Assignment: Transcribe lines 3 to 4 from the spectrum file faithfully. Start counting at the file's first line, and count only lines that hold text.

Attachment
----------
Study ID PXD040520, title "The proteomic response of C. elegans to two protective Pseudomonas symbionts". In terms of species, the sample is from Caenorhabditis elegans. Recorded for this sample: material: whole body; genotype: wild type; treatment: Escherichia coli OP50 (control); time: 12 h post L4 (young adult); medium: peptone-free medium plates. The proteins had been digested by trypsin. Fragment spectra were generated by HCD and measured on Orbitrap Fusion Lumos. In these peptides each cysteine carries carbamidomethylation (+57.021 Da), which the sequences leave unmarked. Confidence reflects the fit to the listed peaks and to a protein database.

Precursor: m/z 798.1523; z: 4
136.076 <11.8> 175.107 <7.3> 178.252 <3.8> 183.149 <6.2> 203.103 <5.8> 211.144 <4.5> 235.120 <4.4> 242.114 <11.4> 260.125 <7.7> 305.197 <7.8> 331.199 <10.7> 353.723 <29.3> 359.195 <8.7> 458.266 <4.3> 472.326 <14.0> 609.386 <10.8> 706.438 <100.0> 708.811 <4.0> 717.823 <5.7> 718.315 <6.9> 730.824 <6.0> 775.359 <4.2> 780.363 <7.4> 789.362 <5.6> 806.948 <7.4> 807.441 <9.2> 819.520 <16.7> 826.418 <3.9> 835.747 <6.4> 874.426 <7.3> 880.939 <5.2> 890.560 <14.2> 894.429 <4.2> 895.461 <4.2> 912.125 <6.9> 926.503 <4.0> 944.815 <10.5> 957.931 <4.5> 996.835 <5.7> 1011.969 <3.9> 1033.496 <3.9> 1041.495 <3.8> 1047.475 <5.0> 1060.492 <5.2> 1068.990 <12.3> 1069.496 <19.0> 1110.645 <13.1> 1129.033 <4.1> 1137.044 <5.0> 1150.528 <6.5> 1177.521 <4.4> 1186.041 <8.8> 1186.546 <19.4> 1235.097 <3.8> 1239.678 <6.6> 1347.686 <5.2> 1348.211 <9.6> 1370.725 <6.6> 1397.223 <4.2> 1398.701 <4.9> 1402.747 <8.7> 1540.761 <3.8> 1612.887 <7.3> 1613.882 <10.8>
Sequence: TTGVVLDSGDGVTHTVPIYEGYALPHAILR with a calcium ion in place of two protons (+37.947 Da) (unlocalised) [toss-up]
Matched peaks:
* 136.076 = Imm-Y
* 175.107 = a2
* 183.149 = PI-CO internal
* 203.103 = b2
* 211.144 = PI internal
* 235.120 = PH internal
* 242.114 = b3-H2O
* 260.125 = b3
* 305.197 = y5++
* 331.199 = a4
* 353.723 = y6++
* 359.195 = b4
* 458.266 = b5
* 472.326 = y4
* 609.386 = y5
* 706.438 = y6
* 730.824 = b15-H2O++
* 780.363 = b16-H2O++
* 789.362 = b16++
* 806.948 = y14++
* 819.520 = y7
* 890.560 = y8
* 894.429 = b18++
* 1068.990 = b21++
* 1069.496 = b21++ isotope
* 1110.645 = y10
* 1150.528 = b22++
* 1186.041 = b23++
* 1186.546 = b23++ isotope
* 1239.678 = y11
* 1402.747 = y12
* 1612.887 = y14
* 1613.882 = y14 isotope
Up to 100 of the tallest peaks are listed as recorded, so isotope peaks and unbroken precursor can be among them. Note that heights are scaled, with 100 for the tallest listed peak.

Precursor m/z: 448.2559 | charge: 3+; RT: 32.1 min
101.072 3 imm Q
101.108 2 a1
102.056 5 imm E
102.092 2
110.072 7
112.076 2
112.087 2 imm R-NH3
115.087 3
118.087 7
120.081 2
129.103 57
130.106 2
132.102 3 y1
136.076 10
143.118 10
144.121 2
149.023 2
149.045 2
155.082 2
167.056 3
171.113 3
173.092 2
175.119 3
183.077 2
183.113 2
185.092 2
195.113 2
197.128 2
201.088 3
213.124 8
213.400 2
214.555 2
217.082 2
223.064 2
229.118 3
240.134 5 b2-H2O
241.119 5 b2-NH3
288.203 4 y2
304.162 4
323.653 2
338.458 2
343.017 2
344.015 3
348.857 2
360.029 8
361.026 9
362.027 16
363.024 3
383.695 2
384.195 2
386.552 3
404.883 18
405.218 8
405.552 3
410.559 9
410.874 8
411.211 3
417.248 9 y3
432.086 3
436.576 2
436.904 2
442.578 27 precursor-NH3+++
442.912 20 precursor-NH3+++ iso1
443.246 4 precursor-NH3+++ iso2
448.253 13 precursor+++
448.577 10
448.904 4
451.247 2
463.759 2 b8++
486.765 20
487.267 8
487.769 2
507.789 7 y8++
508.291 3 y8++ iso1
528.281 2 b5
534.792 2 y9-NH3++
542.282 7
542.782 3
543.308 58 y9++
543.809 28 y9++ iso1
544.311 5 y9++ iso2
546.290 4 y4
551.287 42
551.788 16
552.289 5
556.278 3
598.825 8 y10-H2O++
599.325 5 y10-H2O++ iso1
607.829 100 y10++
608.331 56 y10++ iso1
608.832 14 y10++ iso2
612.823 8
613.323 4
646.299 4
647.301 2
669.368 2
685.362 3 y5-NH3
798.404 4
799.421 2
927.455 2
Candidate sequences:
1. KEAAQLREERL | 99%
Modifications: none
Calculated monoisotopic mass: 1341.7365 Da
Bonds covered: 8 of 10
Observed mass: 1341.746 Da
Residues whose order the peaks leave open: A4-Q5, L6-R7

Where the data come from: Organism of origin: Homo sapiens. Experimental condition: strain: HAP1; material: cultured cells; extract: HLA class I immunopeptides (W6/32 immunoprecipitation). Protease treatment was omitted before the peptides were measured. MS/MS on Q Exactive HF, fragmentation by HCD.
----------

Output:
136.076 <11.8> 175.107 <7.3> 178.252 <3.8> 183.149 <6.2> 203.103 <5.8> 211.144 <4.5> 235.120 <4.4> 242.114 <11.4> 260.125 <7.7> 305.197 <7.8> 331.199 <10.7> 353.723 <29.3> 359.195 <8.7> 458.266 <4.3> 472.326 <14.0> 609.386 <10.8> 706.438 <100.0> 708.811 <4.0> 717.823 <5.7> 718.315 <6.9> 730.824 <6.0> 775.359 <4.2> 780.363 <7.4> 789.362 <5.6> 806.948 <7.4> 807.441 <9.2> 819.520 <16.7> 826.418 <3.9> 835.747 <6.4> 874.426 <7.3> 880.939 <5.2> 890.560 <14.2> 894.429 <4.2> 895.461 <4.2> 912.125 <6.9> 926.503 <4.0> 944.815 <10.5> 957.931 <4.5> 996.835 <5.7> 1011.969 <3.9> 1033.496 <3.9> 1041.495 <3.8> 1047.475 <5.0> 1060.492 <5.2> 1068.990 <12.3> 1069.496 <19.0> 1110.645 <13.1> 1129.033 <4.1> 1137.044 <5.0> 1150.528 <6.5> 1177.521 <4.4> 1186.041 <8.8> 1186.546 <19.4> 1235.097 <3.8> 1239.678 <6.6> 1347.686 <5.2> 1348.211 <9.6> 1370.725 <6.6> 1397.223 <4.2> 1398.701 <4.9> 1402.747 <8.7> 1540.761 <3.8> 1612.887 <7.3> 1613.882 <10.8>
Sequence: TTGVVLDSGDGVTHTVPIYEGYALPHAILR with a calcium ion in place of two protons (+37.947 Da) (unlocalised) [toss-up]